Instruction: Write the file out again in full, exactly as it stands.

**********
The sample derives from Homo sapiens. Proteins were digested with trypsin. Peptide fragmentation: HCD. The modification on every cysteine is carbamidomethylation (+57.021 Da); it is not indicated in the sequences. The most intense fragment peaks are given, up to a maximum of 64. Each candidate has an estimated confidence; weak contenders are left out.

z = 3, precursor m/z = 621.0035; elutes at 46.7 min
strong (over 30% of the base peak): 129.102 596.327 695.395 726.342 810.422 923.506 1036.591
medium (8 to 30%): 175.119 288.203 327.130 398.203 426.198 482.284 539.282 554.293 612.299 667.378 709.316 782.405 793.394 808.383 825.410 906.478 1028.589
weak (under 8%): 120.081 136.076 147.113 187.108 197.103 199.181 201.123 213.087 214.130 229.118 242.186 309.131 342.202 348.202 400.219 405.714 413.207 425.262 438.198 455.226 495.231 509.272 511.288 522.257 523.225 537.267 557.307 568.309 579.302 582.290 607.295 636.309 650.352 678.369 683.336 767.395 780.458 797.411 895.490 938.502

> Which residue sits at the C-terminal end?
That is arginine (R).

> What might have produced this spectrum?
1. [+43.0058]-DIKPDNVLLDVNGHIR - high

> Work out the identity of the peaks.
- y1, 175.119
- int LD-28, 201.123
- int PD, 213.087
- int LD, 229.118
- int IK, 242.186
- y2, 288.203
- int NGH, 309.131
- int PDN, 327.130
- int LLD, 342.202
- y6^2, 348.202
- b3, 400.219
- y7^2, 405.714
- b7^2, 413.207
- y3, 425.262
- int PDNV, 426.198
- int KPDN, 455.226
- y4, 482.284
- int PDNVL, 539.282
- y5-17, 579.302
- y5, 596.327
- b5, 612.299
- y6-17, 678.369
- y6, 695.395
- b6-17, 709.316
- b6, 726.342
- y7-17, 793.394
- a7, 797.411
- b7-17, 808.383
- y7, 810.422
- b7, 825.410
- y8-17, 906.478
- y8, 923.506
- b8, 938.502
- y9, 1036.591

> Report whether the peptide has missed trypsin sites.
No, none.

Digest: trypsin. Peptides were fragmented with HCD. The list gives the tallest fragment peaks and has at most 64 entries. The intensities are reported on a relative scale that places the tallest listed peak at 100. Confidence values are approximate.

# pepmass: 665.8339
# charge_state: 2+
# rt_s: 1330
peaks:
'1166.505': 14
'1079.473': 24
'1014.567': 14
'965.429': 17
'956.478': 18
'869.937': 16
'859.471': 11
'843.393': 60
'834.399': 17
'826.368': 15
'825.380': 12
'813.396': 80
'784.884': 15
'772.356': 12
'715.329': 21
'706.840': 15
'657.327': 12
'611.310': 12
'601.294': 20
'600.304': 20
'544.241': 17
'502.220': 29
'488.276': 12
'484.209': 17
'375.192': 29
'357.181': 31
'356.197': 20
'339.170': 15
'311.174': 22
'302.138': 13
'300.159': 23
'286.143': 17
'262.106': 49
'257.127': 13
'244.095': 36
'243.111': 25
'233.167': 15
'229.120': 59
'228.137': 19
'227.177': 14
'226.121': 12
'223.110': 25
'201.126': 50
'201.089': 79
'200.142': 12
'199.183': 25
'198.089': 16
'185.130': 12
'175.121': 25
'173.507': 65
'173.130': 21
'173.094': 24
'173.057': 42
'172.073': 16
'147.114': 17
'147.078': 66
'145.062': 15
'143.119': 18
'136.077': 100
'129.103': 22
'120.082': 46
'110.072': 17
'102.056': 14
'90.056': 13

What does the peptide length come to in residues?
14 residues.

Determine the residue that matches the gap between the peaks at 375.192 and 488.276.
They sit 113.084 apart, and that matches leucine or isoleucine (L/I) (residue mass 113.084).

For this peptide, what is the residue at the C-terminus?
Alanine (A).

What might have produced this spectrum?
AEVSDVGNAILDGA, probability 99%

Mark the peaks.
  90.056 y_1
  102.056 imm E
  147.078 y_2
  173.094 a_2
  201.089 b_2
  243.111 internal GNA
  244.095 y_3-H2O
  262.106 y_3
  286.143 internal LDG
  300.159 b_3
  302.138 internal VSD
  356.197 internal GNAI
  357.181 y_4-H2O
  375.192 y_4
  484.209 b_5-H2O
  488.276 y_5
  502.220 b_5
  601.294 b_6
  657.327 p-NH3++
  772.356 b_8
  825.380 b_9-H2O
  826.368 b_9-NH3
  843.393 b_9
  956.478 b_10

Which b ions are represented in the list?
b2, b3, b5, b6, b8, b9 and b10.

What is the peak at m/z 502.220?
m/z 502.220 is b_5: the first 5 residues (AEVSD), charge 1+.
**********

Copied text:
The sample derives from Homo sapiens. Proteins were digested with trypsin. Peptide fragmentation: HCD. The modification on every cysteine is carbamidomethylation (+57.021 Da); it is not indicated in the sequences. The most intense fragment peaks are given, up to a maximum of 64. Each candidate has an estimated confidence; weak contenders are left out.

z = 3, precursor m/z = 621.0035; elutes at 46.7 min
strong (over 30% of the base peak): 129.102 596.327 695.395 726.342 810.422 923.506 1036.591
medium (8 to 30%): 175.119 288.203 327.130 398.203 426.198 482.284 539.282 554.293 612.299 667.378 709.316 782.405 793.394 808.383 825.410 906.478 1028.589
weak (under 8%): 120.081 136.076 147.113 187.108 197.103 199.181 201.123 213.087 214.130 229.118 242.186 309.131 342.202 348.202 400.219 405.714 413.207 425.262 438.198 455.226 495.231 509.272 511.288 522.257 523.225 537.267 557.307 568.309 579.302 582.290 607.295 636.309 650.352 678.369 683.336 767.395 780.458 797.411 895.490 938.502

> Which residue sits at the C-terminal end?
That is arginine (R).

> What might have produced this spectrum?
1. [+43.0058]-DIKPDNVLLDVNGHIR - high

> Work out the identity of the peaks.
- y1, 175.119
- int LD-28, 201.123
- int PD, 213.087
- int LD, 229.118
- int IK, 242.186
- y2, 288.203
- int NGH, 309.131
- int PDN, 327.130
- int LLD, 342.202
- y6^2, 348.202
- b3, 400.219
- y7^2, 405.714
- b7^2, 413.207
- y3, 425.262
- int PDNV, 426.198
- int KPDN, 455.226
- y4, 482.284
- int PDNVL, 539.282
- y5-17, 579.302
- y5, 596.327
- b5, 612.299
- y6-17, 678.369
- y6, 695.395
- b6-17, 709.316
- b6, 726.342
- y7-17, 793.394
- a7, 797.411
- b7-17, 808.383
- y7, 810.422
- b7, 825.410
- y8-17, 906.478
- y8, 923.506
- b8, 938.502
- y9, 1036.591

> Report whether the peptide has missed trypsin sites.
No, none.

Digest: trypsin. Peptides were fragmented with HCD. The list gives the tallest fragment peaks and has at most 64 entries. The intensities are reported on a relative scale that places the tallest listed peak at 100. Confidence values are approximate.

# pepmass: 665.8339
# charge_state: 2+
# rt_s: 1330
peaks:
'1166.505': 14
'1079.473': 24
'1014.567': 14
'965.429': 17
'956.478': 18
'869.937': 16
'859.471': 11
'843.393': 60
'834.399': 17
'826.368': 15
'825.380': 12
'813.396': 80
'784.884': 15
'772.356': 12
'715.329': 21
'706.840': 15
'657.327': 12
'611.310': 12
'601.294': 20
'600.304': 20
'544.241': 17
'502.220': 29
'488.276': 12
'484.209': 17
'375.192': 29
'357.181': 31
'356.197': 20
'339.170': 15
'311.174': 22
'302.138': 13
'300.159': 23
'286.143': 17
'262.106': 49
'257.127': 13
'244.095': 36
'243.111': 25
'233.167': 15
'229.120': 59
'228.137': 19
'227.177': 14
'226.121': 12
'223.110': 25
'201.126': 50
'201.089': 79
'200.142': 12
'199.183': 25
'198.089': 16
'185.130': 12
'175.121': 25
'173.507': 65
'173.130': 21
'173.094': 24
'173.057': 42
'172.073': 16
'147.114': 17
'147.078': 66
'145.062': 15
'143.119': 18
'136.077': 100
'129.103': 22
'120.082': 46
'110.072': 17
'102.056': 14
'90.056': 13

What does the peptide length come to in residues?
14 residues.

Determine the residue that matches the gap between the peaks at 375.192 and 488.276.
They sit 113.084 apart, and that matches leucine or isoleucine (L/I) (residue mass 113.084).

For this peptide, what is the residue at the C-terminus?
Alanine (A).

What might have produced this spectrum?
AEVSDVGNAILDGA, probability 99%

Mark the peaks.
  90.056 y_1
  102.056 imm E
  147.078 y_2
  173.094 a_2
  201.089 b_2
  243.111 internal GNA
  244.095 y_3-H2O
  262.106 y_3
  286.143 internal LDG
  300.159 b_3
  302.138 internal VSD
  356.197 internal GNAI
  357.181 y_4-H2O
  375.192 y_4
  484.209 b_5-H2O
  488.276 y_5
  502.220 b_5
  601.294 b_6
  657.327 p-NH3++
  772.356 b_8
  825.380 b_9-H2O
  826.368 b_9-NH3
  843.393 b_9
  956.478 b_10

Which b ions are represented in the list?
b2, b3, b5, b6, b8, b9 and b10.

What is the peak at m/z 502.220?
m/z 502.220 is b_5: the first 5 residues (AEVSD), charge 1+.